It's being dubbed the tea party of the left. A new movement has bubbled up in Chicago and around the nation in response to the election of Donald Trump. It has resulted in a record volume of phone calls to Congress, and heavy pressure on local elected officials. But is it really a grassroots movement, and how will it affect the president's agenda?
The movement is called Indivisible. The Chicago chapter is, according to organizers, one of 5,000 that have sprung up around the country since the election of Trump.
It’s seen as an umbrella group that has emerged out of events like the women’s march and other protests that have taken place across the country.
The movement gets its name from a manifesto that was issued by former congressional aides. It outlines a plan to influence members of Congress and set the stage for an upheaval in the midterm elections.
The document, called “Indivisible Guide,” advocates for things like targeting vulnerable members of Congress, chiefly by showing up at events in their districts. That means having a vocal presence at town halls, office hours and photo ops. And this is chiefly about optics – they want images to go viral of protests and of congressmen facing tough questions.
Also, the guide advocates coordinated phone calls to members of Congress, much like the campaign that has put the nomination of Betsy DeVos for education secretary on edge.
The guide also encourages organizers to actively use social media to spread its message.
Indivisible admits that it is borrowing straight from the tea party playbook and applying it to a left wing message.
“The tea party, what they did was use representative Democracy very effectively,” said Indivisible Chicago Founder Jason Rieger, a software developer. “They made sure their representatives met their ideals and needs. So we’re doing the same things. We are constantly calling, visiting, going to town halls when available, with our representatives and saying ‘You need to represent our views, our progressive values.’”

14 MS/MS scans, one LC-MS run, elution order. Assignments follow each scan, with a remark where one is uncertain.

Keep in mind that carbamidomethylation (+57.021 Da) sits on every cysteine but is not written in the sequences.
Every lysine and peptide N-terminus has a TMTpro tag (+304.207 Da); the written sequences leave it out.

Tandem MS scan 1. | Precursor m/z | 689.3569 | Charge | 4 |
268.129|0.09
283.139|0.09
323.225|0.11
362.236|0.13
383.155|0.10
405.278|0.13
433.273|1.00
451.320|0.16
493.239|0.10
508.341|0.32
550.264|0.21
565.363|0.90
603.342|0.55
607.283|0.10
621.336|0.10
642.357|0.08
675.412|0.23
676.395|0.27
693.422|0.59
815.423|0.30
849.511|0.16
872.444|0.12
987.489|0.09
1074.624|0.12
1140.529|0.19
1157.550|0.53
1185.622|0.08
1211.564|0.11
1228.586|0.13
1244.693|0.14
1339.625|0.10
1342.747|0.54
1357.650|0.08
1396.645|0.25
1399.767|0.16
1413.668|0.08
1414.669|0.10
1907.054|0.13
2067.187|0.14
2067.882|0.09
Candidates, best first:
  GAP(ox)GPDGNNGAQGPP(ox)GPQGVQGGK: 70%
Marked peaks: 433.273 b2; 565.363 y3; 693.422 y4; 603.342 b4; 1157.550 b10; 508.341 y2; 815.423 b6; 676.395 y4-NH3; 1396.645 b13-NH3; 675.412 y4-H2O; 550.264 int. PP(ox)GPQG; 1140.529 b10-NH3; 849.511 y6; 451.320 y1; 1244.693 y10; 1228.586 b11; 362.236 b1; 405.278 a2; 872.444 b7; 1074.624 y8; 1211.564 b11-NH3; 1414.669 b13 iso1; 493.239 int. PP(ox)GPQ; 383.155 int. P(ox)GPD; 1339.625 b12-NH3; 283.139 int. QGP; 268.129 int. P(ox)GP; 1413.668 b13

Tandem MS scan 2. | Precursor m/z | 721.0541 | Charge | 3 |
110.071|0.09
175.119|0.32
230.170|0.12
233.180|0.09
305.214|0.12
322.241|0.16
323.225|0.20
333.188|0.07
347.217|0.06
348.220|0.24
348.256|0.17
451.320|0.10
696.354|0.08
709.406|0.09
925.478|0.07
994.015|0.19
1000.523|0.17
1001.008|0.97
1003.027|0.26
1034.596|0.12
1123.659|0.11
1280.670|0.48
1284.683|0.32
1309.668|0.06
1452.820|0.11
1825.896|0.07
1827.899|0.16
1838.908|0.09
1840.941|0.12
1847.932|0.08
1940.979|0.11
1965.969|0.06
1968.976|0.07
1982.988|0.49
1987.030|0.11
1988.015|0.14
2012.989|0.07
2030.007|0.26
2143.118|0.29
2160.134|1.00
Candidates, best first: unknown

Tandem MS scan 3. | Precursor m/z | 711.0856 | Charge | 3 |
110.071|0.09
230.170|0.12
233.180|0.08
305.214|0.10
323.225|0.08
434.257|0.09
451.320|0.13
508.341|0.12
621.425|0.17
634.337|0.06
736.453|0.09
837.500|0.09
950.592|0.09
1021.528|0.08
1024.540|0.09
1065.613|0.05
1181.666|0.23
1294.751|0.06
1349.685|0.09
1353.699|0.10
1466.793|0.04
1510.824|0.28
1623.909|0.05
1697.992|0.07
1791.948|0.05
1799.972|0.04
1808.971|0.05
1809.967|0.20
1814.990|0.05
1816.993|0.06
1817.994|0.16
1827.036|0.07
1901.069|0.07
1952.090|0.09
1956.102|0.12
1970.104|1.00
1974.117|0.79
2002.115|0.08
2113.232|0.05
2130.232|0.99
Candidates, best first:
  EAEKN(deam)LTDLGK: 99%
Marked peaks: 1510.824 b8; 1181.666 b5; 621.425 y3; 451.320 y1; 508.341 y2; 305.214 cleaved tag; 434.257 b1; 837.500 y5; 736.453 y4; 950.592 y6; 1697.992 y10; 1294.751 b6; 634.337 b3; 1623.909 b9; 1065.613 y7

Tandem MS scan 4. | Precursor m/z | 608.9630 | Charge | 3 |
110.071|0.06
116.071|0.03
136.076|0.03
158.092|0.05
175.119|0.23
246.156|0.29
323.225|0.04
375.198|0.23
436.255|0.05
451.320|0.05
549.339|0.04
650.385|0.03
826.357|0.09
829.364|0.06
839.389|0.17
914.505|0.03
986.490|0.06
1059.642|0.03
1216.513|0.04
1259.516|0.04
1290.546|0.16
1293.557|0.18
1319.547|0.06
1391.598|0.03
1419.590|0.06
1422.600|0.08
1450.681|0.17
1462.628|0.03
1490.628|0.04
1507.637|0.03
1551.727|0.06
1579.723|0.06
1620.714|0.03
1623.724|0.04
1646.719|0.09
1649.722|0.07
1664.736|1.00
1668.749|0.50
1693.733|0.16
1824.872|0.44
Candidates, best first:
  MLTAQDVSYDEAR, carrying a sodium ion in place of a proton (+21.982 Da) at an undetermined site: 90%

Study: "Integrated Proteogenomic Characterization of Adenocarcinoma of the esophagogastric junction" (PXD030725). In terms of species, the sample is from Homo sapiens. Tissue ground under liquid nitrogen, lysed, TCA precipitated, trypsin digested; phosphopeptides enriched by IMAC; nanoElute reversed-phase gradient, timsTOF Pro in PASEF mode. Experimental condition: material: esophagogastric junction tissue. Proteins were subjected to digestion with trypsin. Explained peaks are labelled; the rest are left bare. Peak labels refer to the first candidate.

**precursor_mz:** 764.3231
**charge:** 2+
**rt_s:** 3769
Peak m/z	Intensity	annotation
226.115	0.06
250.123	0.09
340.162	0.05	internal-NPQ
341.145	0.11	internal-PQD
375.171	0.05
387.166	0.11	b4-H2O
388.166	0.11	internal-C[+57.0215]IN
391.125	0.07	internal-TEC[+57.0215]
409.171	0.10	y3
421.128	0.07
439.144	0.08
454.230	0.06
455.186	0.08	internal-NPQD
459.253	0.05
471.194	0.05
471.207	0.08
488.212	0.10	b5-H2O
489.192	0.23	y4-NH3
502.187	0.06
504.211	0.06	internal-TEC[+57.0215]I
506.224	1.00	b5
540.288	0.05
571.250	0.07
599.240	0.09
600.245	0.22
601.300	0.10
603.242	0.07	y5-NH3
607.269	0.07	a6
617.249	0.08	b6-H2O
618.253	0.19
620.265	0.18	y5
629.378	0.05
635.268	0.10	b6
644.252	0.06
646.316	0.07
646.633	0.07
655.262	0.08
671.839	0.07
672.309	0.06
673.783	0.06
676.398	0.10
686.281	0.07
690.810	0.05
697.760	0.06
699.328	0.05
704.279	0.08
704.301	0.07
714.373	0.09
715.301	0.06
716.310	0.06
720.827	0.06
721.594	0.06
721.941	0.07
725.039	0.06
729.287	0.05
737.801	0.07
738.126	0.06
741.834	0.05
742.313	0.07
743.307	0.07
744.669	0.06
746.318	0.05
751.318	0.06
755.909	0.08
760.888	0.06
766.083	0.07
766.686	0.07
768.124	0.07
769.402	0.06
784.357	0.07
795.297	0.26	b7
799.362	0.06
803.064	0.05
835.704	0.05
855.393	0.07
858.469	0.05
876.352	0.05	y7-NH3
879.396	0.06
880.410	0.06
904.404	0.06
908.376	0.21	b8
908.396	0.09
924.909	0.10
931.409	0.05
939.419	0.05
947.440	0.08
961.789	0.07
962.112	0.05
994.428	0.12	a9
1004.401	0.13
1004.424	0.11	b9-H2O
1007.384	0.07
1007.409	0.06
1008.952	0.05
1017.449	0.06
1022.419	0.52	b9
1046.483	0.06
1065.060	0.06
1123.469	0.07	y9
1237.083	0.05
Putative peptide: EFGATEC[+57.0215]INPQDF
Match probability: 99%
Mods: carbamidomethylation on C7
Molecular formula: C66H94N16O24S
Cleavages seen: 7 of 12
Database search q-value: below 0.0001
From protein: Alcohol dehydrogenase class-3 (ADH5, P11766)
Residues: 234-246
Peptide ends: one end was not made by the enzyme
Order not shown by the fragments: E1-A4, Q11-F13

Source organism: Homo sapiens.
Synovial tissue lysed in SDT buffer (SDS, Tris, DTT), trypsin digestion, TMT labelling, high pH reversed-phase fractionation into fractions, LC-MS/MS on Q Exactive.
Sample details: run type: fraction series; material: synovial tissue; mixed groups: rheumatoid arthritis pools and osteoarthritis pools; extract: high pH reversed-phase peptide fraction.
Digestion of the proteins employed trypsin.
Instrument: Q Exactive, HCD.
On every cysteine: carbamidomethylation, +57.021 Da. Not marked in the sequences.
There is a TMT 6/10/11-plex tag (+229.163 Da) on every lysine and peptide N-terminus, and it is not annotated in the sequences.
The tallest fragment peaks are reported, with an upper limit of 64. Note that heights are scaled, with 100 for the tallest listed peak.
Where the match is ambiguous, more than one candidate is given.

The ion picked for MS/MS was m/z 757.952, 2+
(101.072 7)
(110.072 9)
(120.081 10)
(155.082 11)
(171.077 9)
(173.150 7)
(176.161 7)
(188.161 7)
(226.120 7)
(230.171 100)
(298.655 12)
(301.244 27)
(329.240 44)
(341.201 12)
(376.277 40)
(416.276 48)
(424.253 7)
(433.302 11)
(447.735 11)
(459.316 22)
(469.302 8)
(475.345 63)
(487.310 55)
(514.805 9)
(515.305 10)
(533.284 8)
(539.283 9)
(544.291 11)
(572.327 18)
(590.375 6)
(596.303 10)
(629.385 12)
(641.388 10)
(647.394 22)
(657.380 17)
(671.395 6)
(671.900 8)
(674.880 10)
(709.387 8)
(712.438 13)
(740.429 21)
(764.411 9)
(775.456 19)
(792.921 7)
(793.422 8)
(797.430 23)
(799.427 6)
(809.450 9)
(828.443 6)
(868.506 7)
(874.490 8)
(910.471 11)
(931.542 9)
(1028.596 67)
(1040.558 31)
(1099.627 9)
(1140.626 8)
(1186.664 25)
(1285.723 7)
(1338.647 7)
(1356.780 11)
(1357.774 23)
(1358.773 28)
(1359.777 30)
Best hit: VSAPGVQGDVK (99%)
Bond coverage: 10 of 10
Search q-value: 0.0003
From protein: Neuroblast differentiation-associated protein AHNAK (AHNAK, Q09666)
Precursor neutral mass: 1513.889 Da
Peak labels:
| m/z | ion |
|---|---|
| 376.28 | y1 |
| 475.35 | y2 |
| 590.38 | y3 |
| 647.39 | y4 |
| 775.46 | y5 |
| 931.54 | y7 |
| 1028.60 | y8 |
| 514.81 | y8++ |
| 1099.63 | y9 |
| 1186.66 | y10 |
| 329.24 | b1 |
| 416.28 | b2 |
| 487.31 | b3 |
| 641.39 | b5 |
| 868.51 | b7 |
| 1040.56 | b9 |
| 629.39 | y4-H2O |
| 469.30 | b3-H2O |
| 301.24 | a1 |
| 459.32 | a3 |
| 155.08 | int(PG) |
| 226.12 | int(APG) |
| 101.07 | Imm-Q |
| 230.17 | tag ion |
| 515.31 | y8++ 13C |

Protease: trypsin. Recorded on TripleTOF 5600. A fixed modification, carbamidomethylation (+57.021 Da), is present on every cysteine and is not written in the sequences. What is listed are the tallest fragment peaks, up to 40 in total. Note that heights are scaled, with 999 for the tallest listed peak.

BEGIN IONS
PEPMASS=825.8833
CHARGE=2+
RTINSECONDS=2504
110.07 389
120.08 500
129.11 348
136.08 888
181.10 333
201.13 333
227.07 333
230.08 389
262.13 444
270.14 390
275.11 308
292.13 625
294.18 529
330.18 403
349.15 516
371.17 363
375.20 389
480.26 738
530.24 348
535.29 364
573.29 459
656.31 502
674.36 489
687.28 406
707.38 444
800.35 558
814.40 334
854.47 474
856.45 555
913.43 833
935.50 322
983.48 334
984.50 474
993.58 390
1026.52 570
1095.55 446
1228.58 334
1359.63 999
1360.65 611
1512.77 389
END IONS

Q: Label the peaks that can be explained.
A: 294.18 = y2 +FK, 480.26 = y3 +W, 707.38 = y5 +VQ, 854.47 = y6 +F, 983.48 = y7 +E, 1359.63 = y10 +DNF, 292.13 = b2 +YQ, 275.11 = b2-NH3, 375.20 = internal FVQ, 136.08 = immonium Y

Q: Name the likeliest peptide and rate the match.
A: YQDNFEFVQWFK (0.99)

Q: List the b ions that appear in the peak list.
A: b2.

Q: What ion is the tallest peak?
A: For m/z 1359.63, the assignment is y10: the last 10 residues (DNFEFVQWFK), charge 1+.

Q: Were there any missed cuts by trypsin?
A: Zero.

Already this weekend, Indivisible joined other progressive groups to protest at a Republican township event where U.S. Rep. Peter Roskam, R-Wheaton, was holding court. Roskam did not speak with any of the protesters and eventually fled out of a back door. Roskam and other GOP officials are skeptical that this movement is anything but a coordinated push by the Democratic Party to try and win back control of Congress.
“There’s nothing grassroots about it,” said IL GOP Chairman Tim Schneider. “It’s all organized by Washington to take on members of Congress that the [Democratic Congressional Campaign Committee] has labeled as targets. That’s no coincidence.”
Indeed, the DCCC has labeled Roskam’s district and those of suburban congressman Randy Hultgren and Rodney Davis of downstate as vulnerable Republican seats.
“If this is so grassroots and just about concerned citizens, why don’t you see protests in [south suburban Republican Rep. Adam] Kinzinger’s district? Or other ‘safe’ districts?” Schneider asked.
Indivisible Chicago is meeting Monday evening in Lincoln Square. They say they’ve grown from a couple dozen members to 1,500.
And they are vowing to also target Democratic representatives to put up a stiff opposition to the president, which could pave the way for many years of even further gridlock in Washington, D.C.
Follow Paris Schutz on Twitter: @paschutz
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